Investigating the problem

Findings from the field regarding open drainage include:

  • Open drainage has many sources and it forms for many reasons (resulting from topography and from human actions)
  • It comes in many forms regarding the content and structure (garbage, water, sewage, earth trench, concrete trench, etc.)
  • It has main channels with many tributaries

We came to realize that drainage systems in slums (Kibera, Mathare) basically work as micro river systems! This made us understand that it has to have an outlet, and both Kibera and Mathare have outlets in the form of rivers that run through them.

All of this helped us made our action plan:

  • All the drainage flows towards the rivers, so we started collecting data along the rivers.
  • The next step is to collect data for the main channels, which lie along the main paths.
  • After this, we focused on the smaller paths in the slum, collecting points of interest along the way. This includes the start and end points for “following” a drainage line, intersections of different lines, man-holes (along sewage lines), and broken sewage lines. At intersections, we’re collecting the directions of different intersecting lines
  • Throughout this process, the use of building extraction (when possible) helps us sketch the drainage lines

After the extensive data collection we’ll use the satellite imagery and building extraction to help us determine the exact positions of drainage lines.

Mapping Open Drainage

So, what’s next?

Just knowing and understanding the situation will not make it better. This means that our process cannot end with mapping, but will take the map and the information we collect a step further to actually make the information useful and create an impact. The next step is bringing together community members, stakeholders, NGOs, local administration and government representatives and expose the problem with a method I like to call: “A punch in the face” – where we present the problem, with maps and other media, in all its vastness, and hopefully get some heads thinking and acting upon the information which is presented. The map lets stakeholders present problems to responsible actors in a comprehensive and difficult to ignore manner, making the issues more concrete than just words by providing detailed geographical representations of their scope and characteristics.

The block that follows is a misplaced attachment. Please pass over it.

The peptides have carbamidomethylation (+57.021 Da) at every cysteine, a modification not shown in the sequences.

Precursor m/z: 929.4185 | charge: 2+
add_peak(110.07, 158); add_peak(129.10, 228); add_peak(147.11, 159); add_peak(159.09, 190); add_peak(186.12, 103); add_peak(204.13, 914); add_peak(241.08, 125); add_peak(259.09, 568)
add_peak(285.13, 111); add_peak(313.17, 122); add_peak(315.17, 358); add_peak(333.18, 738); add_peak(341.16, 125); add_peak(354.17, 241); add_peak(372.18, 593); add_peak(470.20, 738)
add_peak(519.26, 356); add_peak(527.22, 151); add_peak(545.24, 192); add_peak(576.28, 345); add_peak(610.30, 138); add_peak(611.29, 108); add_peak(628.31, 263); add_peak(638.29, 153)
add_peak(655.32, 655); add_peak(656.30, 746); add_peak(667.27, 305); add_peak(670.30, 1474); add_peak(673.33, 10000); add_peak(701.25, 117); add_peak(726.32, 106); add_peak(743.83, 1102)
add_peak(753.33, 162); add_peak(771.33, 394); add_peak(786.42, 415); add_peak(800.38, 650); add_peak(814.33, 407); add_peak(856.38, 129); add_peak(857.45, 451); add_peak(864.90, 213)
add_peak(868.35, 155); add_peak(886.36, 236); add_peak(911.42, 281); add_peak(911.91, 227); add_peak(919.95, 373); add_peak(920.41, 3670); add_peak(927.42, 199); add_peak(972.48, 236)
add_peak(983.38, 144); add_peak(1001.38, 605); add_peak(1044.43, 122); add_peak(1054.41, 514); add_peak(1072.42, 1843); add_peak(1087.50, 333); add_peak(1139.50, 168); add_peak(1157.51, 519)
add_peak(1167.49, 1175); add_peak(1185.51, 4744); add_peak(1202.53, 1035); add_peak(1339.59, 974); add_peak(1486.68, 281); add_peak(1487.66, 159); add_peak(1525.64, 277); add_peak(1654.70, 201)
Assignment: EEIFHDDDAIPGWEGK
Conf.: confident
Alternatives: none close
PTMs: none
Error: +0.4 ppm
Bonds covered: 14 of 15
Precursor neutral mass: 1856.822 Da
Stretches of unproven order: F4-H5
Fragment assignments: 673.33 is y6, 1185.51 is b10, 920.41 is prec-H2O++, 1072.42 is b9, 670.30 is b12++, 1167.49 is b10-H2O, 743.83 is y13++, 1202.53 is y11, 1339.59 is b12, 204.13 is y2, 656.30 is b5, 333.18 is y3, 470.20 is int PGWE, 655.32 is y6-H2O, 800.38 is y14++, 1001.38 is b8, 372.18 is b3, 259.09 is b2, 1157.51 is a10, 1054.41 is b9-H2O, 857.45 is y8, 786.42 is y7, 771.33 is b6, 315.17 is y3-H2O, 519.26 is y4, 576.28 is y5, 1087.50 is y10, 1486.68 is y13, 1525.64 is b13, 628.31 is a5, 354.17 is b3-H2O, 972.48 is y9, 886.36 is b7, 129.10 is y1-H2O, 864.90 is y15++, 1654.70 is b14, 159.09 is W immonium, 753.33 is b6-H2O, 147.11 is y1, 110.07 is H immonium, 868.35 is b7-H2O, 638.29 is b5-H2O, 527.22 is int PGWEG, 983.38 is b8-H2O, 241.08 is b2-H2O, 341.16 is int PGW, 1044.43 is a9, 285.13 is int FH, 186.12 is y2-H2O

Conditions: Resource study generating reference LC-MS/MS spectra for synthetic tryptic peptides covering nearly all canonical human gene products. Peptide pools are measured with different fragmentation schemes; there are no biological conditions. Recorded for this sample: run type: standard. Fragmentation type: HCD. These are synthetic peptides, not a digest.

In order for this last step to be successful, local ownership, insights, and understandings of both the issues at hand and how mapping and presenting information can help bring change, is crucial. Creating this local ownership amongst key stakeholders – namely the local Map Mathare and Map Kibera teams – has to start from the very beginning of the process. We are working hard to create this local ownership from the beginning in Mathare and to bring a greater sense of ownership to the Kibera teams.

Map Kibera and Map Mathare are currently involved in vast mapping operations regarding Water and Sanitation in both Mathare and Kibera, two of the biggest slums in Nairobi. These projects are big as the issues they are trying to address and will present test whether exposing vast quantities of information about a particular issue truly has the ability to influence change. As I often say: Collecting data, as complicated and hard as it may be, is the easiest part here.

[More of the same on Mapping: No Big Deal]

Livelihoods and the Kibera Economy – Part 1

by: January 29th, 2011 comments: 0

By far the most striking thing for me about Kibera – the most unexpected and most challenging – has been working in what I consider to be an artificially-constructed economy.

That is to say, there are no simple volunteer projects in Kibera. At least, none founded by outsiders.